Learning the best way to access basic functions, such as tuning in a frequency, also takes some instruction. Punching in a frequency requires you to be in the correct mode, with the band noted in finer print, which was initially confusing to our testers. However, once you understand the scheme (aviation frequencies are accessed on the AM band, and not identified on screen as aviation or VHF), it becomes easier to operate. We found it easier to dial in frequencies as opposed to punching in their numbers on the keypad — a limitation, as it can take a little longer to do so.
The magnesium die-cast case is sleek and submersible to three feet for up to 30 minutes. It also features a waistband clip that allows the user to flip the transceiver up and out of the clip quickly. A microphone jack and DC power jack are also included, as is a lithium-ion battery.
Price: about $419 at dealers nationwide Contact: 714/827-7600; www.vertexstandard.com
Ryan International announced its 3ATI multi-hazard display, which places all essential hazard information — traffic, weather, and terrain — on a single 3.2-inch-high liquid-crystal display screen. While the 3ATI works now with Ryan's 9900BX traffic advisory system, Ryan is working with manufacturers of other hazard-avoidance equipment to display their data as well, decluttering multifunction displays. Delivery is expected in the third quarter of this year.
Price: $7,990 Contact: 800/877-0048; www.ryaninternational.com
Fly-Right introduced its aircraft procedures checklist, a full-color, model-specific checklist printed on waterproof, tear-proof pages with stair-step tabs suitable for one-handed cockpit use. The checklists can be tailored to suit individual or company needs.
Price: $14.95 Contact: www.fly-right.net; firstname.lastname@example.org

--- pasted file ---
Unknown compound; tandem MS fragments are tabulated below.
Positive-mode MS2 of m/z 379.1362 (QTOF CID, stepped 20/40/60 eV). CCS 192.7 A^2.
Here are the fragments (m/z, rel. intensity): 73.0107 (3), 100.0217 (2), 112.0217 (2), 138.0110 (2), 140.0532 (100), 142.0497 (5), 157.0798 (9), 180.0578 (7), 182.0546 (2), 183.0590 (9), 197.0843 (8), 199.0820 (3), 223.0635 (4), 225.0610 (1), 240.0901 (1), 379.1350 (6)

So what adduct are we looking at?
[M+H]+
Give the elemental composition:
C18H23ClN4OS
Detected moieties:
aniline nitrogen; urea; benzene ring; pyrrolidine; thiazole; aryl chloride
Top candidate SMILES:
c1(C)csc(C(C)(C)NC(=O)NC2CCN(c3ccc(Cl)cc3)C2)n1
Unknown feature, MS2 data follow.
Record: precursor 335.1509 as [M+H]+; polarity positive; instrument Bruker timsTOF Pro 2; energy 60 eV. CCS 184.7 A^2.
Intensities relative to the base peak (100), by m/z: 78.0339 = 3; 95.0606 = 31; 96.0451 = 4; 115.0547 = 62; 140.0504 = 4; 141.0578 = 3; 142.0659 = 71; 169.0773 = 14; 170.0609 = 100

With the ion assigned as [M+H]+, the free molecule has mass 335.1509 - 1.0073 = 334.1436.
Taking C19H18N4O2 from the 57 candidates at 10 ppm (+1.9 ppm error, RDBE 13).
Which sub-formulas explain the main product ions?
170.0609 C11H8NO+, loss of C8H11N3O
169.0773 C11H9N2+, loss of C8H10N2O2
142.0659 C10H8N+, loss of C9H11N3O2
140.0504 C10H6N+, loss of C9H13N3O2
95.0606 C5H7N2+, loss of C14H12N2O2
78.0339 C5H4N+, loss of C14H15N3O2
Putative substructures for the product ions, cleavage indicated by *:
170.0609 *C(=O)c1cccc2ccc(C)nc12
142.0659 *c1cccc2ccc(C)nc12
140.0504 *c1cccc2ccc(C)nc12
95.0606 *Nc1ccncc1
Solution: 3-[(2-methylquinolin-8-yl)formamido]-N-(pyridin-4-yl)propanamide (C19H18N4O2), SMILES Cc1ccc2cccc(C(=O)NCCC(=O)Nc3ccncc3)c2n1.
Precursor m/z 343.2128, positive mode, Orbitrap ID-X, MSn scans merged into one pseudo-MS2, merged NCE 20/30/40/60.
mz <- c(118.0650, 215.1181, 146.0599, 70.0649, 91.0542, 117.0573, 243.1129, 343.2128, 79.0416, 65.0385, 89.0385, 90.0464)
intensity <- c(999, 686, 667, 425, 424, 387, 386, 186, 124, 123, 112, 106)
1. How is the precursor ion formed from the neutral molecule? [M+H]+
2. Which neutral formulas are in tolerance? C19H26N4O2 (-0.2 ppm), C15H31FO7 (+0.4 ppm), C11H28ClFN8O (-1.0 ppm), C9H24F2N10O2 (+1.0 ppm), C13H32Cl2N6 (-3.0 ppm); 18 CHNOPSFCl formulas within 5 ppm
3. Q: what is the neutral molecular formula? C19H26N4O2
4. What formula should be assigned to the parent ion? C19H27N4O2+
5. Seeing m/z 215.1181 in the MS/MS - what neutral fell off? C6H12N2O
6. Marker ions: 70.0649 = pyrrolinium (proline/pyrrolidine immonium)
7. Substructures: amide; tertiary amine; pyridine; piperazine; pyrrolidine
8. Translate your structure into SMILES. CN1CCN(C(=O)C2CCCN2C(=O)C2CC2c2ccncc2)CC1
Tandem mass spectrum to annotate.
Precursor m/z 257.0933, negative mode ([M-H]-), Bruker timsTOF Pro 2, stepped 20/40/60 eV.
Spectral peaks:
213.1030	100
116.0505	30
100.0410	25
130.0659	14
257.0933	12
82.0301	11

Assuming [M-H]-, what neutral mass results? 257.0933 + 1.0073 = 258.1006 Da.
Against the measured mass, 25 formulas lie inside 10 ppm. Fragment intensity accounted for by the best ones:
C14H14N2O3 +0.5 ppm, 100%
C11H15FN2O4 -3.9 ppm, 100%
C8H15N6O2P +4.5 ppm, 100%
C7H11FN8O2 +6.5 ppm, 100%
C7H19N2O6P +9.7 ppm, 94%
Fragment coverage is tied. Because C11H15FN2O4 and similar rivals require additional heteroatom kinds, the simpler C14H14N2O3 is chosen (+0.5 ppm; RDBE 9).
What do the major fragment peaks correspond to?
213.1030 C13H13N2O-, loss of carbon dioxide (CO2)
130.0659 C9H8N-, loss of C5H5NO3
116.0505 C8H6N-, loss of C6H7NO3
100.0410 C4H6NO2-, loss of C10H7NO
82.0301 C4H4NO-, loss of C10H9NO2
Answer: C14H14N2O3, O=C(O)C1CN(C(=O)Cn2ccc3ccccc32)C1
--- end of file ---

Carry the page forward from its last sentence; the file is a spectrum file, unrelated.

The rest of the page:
Aviation Points Exchange (Apex) announced its aviation rewards program, teaming with S&H greenpoints, which were once offered as Green Stamps at more than 500 FBOs nationwide. Pilots receive a membership account and card and earn points with the purchase of fuel or select services. Points are redeemed for merchandise from a catalog online or in print.
Unless otherwise stated, products listed herein have not been evaluated by AOPA Pilot editors. AOPA assumes no responsibility for products or services listed or for claims or actions by manufacturers or vendors. However, members unable to get satisfaction regarding products listed should advise AOPA. To submit products for evaluation, contact: New Products Editor, AOPA Pilot , 421 Aviation Way, Frederick, Maryland 21701; telephone 301/695-2350. Links to all Web sites referenced in this issue can be found on AOPA Online ( www.aopa.org/pilot/links.shtml).
Pilot Gear and Services,
FAA Systems and Airspace,
AOPA VOICES STRONG SUPPORT FOR LEGISLATION REQUIRING FAA TO REVISE THIRD CLASS MEDICAL REQUIREMENTS
Apps that handle everything from checking aircraft N numbers to calculating crosswind, tailwind, and headwind components are among those recommended by AOPA members.
AOPA Foundation President Bruce Landsberg has challenged AOPA President Mark Baker to a dogfight. The battle? To see who can bring in the most "Hat in the Ring Society" donors to support aviation safety, promote airports, and improve the image of general aviation before the end of the year.
AOPA thanks our members for their continued support in protecting the freedom to fly.